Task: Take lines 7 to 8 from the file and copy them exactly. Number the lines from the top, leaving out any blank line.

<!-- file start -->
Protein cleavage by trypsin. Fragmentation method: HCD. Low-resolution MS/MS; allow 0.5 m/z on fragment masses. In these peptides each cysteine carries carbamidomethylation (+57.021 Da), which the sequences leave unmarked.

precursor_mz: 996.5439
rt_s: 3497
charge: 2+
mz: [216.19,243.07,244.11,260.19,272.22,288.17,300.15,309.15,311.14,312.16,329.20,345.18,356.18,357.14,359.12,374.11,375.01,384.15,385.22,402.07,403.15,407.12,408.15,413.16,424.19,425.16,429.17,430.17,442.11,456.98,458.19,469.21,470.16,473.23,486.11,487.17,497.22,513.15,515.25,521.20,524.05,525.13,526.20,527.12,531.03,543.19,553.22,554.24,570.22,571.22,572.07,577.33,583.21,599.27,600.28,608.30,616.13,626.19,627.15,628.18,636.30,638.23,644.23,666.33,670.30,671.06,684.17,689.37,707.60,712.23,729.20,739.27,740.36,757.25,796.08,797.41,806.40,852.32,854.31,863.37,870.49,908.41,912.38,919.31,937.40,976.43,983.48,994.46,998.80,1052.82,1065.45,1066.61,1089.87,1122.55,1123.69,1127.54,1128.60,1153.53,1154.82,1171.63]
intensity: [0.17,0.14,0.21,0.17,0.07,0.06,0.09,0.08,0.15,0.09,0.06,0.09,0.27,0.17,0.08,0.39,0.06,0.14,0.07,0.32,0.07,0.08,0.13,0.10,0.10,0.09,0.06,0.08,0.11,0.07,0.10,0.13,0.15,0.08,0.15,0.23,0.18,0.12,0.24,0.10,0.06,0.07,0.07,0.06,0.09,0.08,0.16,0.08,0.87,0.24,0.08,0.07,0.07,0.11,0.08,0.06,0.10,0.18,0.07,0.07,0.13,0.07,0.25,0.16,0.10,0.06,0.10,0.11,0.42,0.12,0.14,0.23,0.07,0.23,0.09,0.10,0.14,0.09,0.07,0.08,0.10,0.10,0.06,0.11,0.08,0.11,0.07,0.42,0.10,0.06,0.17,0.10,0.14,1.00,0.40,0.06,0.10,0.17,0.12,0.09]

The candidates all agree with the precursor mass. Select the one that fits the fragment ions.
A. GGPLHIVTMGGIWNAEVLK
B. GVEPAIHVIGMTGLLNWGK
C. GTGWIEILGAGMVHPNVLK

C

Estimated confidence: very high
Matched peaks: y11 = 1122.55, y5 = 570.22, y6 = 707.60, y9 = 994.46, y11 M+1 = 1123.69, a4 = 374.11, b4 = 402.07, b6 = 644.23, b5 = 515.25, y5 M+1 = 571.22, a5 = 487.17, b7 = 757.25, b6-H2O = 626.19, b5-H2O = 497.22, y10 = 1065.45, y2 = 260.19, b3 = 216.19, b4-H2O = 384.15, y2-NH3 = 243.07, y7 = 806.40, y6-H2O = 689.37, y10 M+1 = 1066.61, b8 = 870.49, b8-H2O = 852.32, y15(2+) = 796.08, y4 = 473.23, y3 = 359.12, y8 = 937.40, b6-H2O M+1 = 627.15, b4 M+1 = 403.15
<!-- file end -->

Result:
The candidates all agree with the precursor mass. Select the one that fits the fragment ions.
A. GGPLHIVTMGGIWNAEVLK